Defenders of Iran’s nuclear programme speak in terms of protecting female honour from the ‘inspections’ of intrusive foreigners.
‘Dignity’ has been an indispensible part of discussions in Iran over nuclear talks with world powers. “Iran, with millennia of history, will not be intimidated,” said Mohammad Javad Zarif, the foreign minister in late May, as he dismissed any solution that was “less than respectful, less than dignified”.
Honour and dignity are mostly framed in reference to historical events, including the US and British-led overthrow of Mohammad Mosaddegh in 1953 and the western support for Saddam Hussein during the Iran-Iraq War (1980-1988). Some conservatives have even compared Iran’s nuclear concessions to world powers with the humiliating 1828 Treaty of Turkmenchay, through which the country gave up parts of its northern territory to Tsarist Russia.
Often lurking within discussions about Iran’s prestige and international standing are terms carrying deep associations with gender. Potency, firmness and resistance are all perceived as masculine characteristics, hence embraced and affirmed, while weakness, flexibility and softness are all associated with femininity, therefore to be avoided and disowned.
The masculine thus constructed needs to protect the feminine in order to prove itself, and, at the same time, avoid being contaminated with feminine characteristics. Along these lines, one of the key concepts used to assert the inalienability of Iran’s nuclear rights is namous. Promoted mainly by conservatives, namous is a term of Greek origin referring in Iranian popular usage to the female side of emotional or family relationships. It is widely regarded as a significant, even sacred, carrier of honour.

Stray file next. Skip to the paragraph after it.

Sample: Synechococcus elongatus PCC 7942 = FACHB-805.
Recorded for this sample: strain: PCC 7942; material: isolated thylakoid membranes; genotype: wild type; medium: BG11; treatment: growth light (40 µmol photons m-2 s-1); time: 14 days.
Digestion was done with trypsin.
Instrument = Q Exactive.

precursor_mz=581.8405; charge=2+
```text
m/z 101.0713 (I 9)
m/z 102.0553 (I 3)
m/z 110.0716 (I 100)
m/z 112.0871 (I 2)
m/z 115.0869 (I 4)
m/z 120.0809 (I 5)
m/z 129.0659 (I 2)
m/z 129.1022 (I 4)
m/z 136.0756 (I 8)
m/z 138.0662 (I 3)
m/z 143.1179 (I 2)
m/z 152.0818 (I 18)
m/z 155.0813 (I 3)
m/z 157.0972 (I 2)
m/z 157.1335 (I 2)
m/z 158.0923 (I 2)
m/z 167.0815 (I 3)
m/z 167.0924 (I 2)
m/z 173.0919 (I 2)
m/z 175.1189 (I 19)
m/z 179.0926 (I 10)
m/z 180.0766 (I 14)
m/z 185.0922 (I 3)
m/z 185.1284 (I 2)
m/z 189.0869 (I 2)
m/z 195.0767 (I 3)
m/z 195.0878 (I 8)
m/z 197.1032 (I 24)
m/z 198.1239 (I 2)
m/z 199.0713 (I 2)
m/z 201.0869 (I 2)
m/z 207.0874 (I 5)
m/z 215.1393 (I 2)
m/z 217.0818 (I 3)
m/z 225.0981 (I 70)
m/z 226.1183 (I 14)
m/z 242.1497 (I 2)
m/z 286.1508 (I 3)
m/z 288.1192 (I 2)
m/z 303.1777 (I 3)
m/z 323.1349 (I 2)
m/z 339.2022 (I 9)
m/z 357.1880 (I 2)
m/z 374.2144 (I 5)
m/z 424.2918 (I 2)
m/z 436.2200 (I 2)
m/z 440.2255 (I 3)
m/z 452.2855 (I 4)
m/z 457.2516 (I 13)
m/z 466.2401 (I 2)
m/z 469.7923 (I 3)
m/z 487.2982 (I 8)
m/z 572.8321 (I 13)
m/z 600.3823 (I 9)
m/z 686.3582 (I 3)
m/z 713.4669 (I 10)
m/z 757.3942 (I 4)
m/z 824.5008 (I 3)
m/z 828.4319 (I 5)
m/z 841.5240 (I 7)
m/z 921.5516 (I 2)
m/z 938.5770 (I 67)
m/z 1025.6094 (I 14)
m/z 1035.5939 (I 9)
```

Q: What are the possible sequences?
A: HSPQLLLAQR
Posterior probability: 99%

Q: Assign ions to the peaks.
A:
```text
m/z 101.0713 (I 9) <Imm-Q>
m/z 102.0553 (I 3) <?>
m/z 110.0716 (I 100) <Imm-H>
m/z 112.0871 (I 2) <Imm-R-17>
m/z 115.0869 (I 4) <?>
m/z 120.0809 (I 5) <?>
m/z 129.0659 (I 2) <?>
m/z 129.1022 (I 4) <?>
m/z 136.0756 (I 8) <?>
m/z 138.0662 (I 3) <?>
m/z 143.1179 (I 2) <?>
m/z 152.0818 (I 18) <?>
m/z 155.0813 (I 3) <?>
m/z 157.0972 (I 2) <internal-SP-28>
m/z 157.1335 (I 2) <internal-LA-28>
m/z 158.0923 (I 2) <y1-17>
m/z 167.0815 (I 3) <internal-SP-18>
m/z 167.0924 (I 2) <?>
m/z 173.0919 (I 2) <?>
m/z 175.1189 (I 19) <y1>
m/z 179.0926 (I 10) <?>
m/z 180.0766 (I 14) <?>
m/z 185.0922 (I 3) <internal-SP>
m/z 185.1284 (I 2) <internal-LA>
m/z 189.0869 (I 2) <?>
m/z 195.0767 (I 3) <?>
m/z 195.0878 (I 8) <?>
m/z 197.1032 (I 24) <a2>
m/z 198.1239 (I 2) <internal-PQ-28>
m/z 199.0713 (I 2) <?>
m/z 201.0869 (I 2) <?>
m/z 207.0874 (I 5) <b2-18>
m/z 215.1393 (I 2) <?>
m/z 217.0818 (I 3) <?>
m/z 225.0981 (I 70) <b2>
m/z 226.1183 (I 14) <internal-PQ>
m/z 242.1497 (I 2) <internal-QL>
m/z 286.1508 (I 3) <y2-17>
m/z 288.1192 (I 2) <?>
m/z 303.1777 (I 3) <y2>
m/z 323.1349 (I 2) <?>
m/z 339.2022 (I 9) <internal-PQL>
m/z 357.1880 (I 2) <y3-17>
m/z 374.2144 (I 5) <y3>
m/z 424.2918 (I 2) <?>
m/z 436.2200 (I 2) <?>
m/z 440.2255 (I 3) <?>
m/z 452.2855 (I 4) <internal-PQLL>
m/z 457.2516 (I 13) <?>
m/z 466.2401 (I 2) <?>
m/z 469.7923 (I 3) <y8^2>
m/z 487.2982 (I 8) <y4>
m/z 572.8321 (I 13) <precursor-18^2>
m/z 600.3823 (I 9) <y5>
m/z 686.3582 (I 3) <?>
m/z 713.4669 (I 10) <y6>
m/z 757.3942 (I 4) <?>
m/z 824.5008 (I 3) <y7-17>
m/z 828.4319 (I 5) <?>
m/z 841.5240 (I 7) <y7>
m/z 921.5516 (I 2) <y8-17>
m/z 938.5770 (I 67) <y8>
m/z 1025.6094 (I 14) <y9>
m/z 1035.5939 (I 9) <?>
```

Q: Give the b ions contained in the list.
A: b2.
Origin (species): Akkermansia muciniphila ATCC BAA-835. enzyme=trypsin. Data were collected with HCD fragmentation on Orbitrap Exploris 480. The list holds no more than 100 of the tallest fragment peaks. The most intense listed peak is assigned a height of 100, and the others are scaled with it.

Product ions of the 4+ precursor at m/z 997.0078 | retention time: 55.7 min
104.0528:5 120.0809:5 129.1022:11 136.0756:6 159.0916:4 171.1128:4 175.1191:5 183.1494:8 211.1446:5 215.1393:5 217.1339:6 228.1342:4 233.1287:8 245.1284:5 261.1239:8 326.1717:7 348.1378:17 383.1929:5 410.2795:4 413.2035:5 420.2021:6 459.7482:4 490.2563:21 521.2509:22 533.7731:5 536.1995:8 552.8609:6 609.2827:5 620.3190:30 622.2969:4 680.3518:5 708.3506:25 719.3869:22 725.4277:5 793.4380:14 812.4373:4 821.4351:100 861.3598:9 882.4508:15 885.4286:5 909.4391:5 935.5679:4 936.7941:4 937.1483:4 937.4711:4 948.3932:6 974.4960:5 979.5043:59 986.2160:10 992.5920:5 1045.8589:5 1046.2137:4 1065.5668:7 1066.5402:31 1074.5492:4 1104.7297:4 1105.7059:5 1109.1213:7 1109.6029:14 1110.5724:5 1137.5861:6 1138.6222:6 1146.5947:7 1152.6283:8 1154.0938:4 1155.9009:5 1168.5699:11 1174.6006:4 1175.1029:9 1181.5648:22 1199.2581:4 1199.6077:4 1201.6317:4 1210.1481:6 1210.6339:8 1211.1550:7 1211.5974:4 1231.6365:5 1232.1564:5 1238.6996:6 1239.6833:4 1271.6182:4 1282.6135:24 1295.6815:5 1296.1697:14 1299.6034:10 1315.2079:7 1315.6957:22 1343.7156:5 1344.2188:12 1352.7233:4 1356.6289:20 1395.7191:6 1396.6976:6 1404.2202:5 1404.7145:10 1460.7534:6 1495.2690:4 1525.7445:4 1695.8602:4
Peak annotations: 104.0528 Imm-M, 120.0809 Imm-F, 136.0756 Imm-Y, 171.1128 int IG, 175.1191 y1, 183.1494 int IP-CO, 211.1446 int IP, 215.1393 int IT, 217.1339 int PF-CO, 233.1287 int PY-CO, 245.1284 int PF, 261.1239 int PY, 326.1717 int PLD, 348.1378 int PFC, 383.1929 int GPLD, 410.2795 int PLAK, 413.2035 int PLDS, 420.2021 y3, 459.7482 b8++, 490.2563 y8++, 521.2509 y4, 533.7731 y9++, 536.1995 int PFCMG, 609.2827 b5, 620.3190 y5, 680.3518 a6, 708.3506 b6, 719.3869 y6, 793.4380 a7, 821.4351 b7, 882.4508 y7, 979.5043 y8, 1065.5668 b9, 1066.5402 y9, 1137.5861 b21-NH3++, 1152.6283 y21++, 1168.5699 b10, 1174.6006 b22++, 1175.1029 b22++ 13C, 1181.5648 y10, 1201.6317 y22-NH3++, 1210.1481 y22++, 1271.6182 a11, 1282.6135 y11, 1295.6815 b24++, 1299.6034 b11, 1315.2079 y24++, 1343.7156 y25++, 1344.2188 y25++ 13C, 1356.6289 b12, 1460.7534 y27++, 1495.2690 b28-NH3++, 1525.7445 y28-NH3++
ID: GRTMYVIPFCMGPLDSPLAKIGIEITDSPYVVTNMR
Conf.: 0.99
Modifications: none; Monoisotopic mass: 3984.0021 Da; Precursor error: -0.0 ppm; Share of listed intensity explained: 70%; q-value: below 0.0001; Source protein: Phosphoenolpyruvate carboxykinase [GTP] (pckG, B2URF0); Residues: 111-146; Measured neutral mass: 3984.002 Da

It is the violation or desecration of namous that provokes masculine violence in acts of honour killing. Honour is thought to be preserved by killing the adulterated female and also making attempts to punish the violator.
Framing the Iranian nuclear project in terms of namous helps construct an aura of sanctity and inviolability around it, meaning that any profane, penetrative or possessive treatment of it by outsiders can elicit a radical response.
In a television interview on 18 April, Brigadier General Hossein Salami, deputy head of Iran’s Revolutionary Guards (IRGC), stressed that Tehran would respond with vigour to any attempt at visiting its military sites. “I believe that we will not only not allow foreign countries to visit our military centres, but we will not even allow any thought about this issue,” he said, likening such a visit by nuclear inspectors to “occupation of land” and “national humiliation”.
“Anybody who broaches such remarks”, Salami concluded, “we will respond to them with hot lead”.
Closely allied with the concept of namous are two other highly gendered keywords, harim (sanctum) and gheirat (manly moral courage). As projected in the Iranian atomic discourse, military sites are nodes of national power and potency and therefore constitute an integral part of the nation’s harim, which should stay free from alien access and, worse still, inspections.
The same rule applies to the nuclear scientists as “sons” of the motherland. The term harim in Iranian popular culture brings to fore the notion of female privacy, which is perceived to require protection and so warrant guardianship.
In an address to military alumni of the IRGC-affiliated Imam Hossein university in Tehran on 20 May, the supreme leader Ayatollah Ali Khamenei ruled out agreeing to any permission for foreigners to inspect military sites or to interview Iranian nuclear scientists.
“Now in these negotiations, once again they are raising new issues, such as inspections; we said we will not allow strangers to conduct any sort of inspection of our military centres; they say we ought to come and interview your scientists, that is indeed, interrogate them”, he said. “We will not allow the smallest insult to the harim of our atomic scientists and scientists in any other important and sensitive subject.”